You could call Tokyo Crash Mobs a color-matching game about friends Savannah and Grace, both of whom hate lines and want to buy stuff at stores because they don't know what the internet is.
Or you could call it Zuma because it's a lot like Zuma – developed by Mitchell, it's based on Puzzloop, an arcade series that Zuma is openly inspired by.
Finally, you could call Tokyo Crash Mobs the last bastion of FMV in video games, a hall of nostalgic camp lifted up by non-sensical cutscenes of digitized sprites of women floating in space and trying to sneak kisses from other, unconscious digitized sprites of women. You could call Tokyo Crash Mobs a game filled with odd phrases that I kind of think may be Engrish but then the localization team decided to leave them in so I don't know what to think – hey, wait, what was I saying again?
Actually, now that I've had some time to reflect, the third description is definitely the way to go.
At its heart, Tokyo Crash Mobs is actually a pretty universally understood proposition – just match colors. The two main protagonists line up at various places each day and find that they're far too impatient to actually wait their turn, so they just throw people. It's not how I solve my problems, but then I don't live in a video game.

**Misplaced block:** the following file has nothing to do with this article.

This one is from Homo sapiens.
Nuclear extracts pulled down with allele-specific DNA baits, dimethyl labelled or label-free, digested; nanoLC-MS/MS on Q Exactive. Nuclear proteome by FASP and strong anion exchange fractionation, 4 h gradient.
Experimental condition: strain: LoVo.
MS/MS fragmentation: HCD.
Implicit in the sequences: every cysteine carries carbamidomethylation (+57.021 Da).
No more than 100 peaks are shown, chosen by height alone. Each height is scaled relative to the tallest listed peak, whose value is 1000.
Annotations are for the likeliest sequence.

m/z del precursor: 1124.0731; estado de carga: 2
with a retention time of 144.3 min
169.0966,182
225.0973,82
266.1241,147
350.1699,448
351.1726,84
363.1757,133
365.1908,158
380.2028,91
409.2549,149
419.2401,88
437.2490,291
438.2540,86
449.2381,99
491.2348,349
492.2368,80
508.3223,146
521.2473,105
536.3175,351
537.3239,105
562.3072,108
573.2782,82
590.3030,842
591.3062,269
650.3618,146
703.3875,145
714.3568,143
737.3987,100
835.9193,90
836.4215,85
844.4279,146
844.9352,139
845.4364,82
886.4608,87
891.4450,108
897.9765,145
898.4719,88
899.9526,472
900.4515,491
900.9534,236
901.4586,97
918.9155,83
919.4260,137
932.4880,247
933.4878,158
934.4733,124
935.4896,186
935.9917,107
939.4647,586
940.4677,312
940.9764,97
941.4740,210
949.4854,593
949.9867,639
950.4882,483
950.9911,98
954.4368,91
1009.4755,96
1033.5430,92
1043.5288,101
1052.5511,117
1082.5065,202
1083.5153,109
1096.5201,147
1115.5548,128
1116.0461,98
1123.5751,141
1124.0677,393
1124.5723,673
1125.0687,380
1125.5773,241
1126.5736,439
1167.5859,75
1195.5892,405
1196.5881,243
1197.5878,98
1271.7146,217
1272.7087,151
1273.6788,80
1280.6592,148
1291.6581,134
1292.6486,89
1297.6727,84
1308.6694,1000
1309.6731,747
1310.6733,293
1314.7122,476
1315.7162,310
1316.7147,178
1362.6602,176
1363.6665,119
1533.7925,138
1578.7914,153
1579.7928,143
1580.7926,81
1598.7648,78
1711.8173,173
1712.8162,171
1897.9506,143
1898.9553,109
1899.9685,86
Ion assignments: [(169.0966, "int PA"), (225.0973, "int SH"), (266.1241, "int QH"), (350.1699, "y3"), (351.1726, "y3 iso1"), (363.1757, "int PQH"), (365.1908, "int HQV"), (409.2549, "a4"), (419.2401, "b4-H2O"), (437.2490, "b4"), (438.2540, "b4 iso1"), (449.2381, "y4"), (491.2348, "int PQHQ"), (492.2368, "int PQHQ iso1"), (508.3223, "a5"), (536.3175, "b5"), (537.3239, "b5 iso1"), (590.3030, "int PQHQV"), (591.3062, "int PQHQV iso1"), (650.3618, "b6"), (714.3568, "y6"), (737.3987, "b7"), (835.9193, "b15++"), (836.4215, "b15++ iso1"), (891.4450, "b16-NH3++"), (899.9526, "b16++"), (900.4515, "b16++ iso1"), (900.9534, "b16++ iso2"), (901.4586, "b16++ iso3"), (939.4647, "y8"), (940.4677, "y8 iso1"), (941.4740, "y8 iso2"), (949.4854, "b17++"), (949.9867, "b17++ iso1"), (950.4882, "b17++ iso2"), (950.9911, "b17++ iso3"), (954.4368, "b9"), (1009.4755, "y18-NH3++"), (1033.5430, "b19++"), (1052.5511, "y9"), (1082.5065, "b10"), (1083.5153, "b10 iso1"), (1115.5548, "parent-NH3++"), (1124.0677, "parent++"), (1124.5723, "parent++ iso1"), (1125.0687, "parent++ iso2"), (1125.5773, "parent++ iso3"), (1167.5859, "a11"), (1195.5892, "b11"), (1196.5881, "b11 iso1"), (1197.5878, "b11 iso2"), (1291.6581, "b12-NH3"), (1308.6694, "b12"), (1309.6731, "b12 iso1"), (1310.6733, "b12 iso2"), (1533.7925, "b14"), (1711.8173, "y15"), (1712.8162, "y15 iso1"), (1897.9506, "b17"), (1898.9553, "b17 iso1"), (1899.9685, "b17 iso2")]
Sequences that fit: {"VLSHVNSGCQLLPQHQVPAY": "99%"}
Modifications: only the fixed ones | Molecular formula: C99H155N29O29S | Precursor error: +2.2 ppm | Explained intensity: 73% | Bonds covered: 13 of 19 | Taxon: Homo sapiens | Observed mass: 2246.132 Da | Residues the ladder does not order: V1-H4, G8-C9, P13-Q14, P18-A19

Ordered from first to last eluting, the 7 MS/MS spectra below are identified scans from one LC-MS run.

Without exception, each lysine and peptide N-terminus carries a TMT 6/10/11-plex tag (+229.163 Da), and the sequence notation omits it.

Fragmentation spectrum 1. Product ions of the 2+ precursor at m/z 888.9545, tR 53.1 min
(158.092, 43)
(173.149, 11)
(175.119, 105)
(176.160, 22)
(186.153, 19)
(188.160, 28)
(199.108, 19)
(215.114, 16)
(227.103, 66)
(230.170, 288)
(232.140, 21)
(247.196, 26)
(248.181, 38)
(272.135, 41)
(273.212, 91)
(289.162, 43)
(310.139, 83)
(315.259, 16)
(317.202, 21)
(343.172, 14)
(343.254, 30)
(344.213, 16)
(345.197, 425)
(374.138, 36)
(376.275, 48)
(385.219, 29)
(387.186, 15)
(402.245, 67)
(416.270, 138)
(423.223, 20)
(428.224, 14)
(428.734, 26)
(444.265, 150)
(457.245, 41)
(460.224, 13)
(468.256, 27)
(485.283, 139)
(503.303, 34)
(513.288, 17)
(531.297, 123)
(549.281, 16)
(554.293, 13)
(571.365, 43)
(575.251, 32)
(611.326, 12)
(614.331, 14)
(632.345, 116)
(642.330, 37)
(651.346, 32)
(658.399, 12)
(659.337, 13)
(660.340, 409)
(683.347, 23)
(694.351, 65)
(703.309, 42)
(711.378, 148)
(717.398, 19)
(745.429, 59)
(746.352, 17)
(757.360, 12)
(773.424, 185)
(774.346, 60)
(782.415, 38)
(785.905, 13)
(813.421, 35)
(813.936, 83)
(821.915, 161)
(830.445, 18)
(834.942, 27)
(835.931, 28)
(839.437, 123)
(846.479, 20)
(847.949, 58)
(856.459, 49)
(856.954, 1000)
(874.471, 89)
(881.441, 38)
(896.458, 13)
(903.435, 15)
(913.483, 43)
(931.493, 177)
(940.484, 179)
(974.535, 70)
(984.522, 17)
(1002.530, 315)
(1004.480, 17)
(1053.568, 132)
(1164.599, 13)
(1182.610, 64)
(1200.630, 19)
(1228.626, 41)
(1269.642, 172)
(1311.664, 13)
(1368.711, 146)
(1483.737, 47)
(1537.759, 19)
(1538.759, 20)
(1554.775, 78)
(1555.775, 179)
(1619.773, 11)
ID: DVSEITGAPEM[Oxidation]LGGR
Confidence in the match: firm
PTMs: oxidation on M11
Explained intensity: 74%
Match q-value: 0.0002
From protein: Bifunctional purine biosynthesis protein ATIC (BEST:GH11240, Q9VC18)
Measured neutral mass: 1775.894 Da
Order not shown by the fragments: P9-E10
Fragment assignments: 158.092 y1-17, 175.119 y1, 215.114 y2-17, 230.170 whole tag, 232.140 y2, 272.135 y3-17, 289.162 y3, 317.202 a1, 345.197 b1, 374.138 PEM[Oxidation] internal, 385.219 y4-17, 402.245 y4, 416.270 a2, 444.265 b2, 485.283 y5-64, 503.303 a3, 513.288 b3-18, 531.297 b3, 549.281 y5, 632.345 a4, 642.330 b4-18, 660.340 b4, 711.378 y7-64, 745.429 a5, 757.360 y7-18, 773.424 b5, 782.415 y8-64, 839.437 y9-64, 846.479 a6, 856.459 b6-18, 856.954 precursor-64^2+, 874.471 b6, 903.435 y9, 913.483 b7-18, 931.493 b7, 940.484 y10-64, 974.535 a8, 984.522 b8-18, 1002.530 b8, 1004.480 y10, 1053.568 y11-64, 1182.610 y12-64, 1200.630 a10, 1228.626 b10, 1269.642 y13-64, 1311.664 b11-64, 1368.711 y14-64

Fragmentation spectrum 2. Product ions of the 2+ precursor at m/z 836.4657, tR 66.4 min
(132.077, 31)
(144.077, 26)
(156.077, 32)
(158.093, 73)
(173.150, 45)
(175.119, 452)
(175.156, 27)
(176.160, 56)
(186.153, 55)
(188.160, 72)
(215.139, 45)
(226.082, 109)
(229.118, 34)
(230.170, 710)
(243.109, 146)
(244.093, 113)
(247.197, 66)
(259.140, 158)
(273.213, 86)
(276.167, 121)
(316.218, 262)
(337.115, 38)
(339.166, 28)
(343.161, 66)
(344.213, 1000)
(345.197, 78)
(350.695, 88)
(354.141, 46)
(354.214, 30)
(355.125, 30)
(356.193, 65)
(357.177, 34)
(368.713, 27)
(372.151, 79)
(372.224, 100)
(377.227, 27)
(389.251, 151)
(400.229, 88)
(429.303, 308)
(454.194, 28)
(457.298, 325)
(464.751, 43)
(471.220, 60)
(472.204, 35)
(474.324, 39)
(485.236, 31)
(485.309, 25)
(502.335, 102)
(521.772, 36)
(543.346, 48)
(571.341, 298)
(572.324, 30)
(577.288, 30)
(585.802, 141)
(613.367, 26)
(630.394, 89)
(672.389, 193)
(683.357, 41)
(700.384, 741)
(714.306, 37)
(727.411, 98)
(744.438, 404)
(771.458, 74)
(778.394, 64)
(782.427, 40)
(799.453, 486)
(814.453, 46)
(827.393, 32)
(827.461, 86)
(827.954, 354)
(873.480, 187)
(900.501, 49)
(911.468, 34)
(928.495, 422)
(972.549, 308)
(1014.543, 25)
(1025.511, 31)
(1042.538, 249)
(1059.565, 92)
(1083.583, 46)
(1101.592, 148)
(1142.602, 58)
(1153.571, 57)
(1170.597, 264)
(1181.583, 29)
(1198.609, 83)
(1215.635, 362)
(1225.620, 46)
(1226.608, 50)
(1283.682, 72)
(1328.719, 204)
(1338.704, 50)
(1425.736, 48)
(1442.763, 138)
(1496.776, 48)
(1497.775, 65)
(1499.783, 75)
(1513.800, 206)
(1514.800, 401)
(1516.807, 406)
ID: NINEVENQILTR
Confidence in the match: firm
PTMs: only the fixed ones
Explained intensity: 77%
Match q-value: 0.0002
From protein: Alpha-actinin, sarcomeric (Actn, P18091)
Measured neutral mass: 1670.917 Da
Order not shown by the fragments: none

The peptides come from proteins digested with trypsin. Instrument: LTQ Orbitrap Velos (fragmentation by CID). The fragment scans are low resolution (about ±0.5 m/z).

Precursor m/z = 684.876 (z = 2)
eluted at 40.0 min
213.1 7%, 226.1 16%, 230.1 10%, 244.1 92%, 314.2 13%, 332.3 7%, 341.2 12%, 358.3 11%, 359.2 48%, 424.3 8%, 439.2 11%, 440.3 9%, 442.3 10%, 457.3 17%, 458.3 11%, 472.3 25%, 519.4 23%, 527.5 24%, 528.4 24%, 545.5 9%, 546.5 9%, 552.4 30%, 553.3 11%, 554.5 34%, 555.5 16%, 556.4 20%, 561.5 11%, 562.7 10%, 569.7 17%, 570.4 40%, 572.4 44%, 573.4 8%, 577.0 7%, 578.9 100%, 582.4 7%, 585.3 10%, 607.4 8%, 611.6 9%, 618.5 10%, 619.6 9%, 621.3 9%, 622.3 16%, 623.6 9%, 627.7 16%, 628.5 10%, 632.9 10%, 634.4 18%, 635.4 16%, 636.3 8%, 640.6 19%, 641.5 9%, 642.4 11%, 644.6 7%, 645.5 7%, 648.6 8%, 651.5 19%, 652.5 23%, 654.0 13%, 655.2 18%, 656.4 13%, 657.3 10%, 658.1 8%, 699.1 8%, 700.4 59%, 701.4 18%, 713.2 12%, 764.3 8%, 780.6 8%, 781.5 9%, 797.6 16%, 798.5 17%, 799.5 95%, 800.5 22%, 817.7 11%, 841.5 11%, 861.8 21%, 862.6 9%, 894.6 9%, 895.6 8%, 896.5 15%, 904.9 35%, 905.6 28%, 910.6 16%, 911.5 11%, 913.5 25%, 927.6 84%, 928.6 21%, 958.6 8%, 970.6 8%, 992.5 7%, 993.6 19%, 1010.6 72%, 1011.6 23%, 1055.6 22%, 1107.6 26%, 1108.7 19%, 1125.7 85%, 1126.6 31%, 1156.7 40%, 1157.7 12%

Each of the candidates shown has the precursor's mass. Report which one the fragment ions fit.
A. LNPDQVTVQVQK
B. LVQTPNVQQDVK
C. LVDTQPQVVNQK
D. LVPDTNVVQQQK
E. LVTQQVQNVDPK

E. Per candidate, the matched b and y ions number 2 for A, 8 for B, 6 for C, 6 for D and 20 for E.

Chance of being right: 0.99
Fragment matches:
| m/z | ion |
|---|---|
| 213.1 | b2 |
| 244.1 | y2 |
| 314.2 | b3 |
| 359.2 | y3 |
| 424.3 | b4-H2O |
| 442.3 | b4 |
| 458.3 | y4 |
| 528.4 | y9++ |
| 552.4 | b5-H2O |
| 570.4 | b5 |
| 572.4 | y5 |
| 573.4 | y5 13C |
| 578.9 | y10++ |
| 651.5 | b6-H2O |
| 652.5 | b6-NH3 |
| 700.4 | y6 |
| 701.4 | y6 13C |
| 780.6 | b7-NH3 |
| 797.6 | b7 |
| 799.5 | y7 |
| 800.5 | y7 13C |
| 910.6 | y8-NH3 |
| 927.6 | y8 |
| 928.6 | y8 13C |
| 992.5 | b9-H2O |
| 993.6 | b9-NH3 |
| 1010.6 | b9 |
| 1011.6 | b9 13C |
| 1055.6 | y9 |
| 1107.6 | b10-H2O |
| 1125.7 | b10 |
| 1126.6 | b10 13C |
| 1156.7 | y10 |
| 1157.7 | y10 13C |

Matching up three people with the same outfit will erase them from existence. The lines themselves get pretty complicated, in both speed and pattern. People aren't going to just sit there and wait to be erased, obviously; sometimes pairing up enough people with the same outfit is more a twitchy affair when the line is moving rapidly, opposed to the methodical murder of carefully selecting your target in a stationary line.
The gameplay itself felt great, even if it feels overly familiar at times. Tokyo Crash Mobs was both a challenge to my reflexes and mental agility in the little time I had to play it. But I found the most endearing part of Tokyo Crash Mobs to be that this is a crazy game. Every time there's a loading screen, one of the girls moves her arm in a spinning motion while "Delusion now..." flashes on the screen. Why?
And the cutscenes: I really can't do them justice. One scene shows an unconscious girl laying on her back while the other one leans in, slowly and seductively. She's totally going to kiss the sleeping one, right? But why would she do that?!
One failure screen launched a woman in space for some unknown reason, but my puzzlement was soon replaced with folly when I saw her apathetic gestures and demeanor against the very real-looking green-screened depiction of deep space behind her. It all felt like something Tim & Eric might do.
I'm not sure if Tokyo Crash Mobs is a case of rubber-stamping localization or somebody at Nintendo recognizing that this thing was the most hilarious thing on its own and decided to just push it through. Whatever it is, I'm glad I got to experience a small part of it, even if I left with more questions than I had going in.